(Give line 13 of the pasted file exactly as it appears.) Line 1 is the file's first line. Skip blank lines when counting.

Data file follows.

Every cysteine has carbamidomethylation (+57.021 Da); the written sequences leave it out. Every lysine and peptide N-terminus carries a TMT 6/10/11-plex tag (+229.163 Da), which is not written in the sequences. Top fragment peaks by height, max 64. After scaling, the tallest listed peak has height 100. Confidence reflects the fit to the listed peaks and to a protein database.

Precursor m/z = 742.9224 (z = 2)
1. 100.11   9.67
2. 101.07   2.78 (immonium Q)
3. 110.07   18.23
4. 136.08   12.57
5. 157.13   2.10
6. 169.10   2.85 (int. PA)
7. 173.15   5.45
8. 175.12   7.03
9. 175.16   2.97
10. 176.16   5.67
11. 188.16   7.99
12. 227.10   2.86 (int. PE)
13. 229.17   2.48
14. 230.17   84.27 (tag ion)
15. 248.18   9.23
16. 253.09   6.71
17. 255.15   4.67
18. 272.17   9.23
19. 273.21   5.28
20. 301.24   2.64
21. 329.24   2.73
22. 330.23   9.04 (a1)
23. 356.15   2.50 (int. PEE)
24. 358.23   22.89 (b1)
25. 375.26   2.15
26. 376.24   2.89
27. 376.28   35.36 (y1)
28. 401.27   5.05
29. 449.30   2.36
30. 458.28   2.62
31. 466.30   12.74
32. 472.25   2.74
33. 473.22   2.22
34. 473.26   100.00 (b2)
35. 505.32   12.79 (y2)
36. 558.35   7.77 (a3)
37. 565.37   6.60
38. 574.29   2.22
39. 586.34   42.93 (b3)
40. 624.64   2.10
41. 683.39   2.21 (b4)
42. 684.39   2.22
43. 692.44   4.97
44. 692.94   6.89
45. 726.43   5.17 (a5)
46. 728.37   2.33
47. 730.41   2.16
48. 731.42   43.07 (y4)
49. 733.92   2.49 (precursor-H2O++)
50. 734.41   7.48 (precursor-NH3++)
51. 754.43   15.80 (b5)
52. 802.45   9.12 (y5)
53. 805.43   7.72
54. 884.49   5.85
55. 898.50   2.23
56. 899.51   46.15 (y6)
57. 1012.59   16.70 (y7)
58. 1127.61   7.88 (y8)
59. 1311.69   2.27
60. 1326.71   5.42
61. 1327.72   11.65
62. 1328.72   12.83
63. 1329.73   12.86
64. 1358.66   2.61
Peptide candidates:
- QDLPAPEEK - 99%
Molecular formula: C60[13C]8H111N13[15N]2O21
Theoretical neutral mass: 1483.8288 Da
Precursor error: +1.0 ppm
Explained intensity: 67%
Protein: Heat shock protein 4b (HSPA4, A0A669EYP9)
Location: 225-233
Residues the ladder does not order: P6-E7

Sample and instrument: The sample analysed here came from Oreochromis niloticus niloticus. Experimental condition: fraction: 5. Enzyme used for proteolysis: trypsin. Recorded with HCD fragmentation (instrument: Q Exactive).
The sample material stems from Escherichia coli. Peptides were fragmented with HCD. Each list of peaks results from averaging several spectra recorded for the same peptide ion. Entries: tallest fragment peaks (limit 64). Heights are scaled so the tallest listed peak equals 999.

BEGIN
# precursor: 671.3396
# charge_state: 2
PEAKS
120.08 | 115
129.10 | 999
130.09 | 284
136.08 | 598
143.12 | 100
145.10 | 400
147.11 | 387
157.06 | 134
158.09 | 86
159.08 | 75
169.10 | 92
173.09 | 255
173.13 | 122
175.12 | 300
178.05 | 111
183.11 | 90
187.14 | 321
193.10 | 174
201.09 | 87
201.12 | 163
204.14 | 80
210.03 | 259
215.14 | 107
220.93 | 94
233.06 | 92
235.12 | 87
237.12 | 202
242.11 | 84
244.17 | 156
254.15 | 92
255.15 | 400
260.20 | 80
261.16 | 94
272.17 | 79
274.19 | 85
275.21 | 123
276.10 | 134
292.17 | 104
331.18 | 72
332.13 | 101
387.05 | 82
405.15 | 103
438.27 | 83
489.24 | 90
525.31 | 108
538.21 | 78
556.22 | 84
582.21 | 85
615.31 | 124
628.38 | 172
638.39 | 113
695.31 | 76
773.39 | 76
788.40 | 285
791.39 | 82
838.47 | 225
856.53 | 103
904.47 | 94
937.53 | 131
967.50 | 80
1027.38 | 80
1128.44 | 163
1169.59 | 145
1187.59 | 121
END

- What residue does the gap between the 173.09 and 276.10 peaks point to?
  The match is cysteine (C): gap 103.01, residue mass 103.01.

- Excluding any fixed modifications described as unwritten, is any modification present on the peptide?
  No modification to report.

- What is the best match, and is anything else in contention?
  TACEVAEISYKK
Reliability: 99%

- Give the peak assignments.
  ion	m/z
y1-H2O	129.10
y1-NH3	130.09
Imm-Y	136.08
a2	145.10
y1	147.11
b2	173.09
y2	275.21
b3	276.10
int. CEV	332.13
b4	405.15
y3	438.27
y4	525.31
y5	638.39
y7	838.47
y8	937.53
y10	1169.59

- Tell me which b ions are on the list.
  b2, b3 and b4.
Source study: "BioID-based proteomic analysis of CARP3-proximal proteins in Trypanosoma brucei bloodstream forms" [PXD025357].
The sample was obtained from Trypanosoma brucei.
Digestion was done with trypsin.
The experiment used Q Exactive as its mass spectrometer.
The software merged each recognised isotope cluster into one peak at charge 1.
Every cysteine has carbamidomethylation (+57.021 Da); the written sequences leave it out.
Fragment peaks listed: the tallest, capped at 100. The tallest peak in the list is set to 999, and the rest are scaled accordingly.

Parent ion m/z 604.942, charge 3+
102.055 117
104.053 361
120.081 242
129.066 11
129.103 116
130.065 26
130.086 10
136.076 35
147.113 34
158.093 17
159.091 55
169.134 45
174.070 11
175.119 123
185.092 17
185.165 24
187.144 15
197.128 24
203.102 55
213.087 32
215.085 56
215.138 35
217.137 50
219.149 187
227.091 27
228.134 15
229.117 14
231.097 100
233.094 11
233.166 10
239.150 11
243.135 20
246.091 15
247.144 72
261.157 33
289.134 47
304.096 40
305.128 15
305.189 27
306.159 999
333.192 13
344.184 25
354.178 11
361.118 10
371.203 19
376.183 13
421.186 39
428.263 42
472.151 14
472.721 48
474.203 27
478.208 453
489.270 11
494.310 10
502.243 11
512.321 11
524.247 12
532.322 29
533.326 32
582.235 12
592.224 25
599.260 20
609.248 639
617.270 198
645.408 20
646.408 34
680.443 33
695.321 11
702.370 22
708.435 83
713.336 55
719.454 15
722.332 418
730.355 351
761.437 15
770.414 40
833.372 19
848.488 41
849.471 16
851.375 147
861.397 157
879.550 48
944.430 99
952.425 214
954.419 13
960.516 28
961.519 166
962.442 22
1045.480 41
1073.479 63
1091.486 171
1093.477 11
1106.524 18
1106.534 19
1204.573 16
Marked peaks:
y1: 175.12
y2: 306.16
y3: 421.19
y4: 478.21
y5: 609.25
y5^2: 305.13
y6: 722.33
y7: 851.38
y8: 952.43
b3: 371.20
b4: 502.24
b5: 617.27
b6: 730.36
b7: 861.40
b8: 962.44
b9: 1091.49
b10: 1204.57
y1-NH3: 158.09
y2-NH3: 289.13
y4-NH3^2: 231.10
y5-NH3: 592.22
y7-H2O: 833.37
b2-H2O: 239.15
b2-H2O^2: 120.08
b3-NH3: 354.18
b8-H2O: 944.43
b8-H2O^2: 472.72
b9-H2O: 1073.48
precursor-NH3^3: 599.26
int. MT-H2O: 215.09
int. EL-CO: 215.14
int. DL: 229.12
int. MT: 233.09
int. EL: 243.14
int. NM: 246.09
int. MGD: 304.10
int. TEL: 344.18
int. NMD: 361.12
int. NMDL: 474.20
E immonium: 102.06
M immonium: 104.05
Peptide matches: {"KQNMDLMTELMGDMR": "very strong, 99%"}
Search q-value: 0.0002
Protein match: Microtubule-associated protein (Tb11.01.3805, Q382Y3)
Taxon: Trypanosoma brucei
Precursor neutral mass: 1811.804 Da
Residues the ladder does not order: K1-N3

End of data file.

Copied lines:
11. 188.16   7.99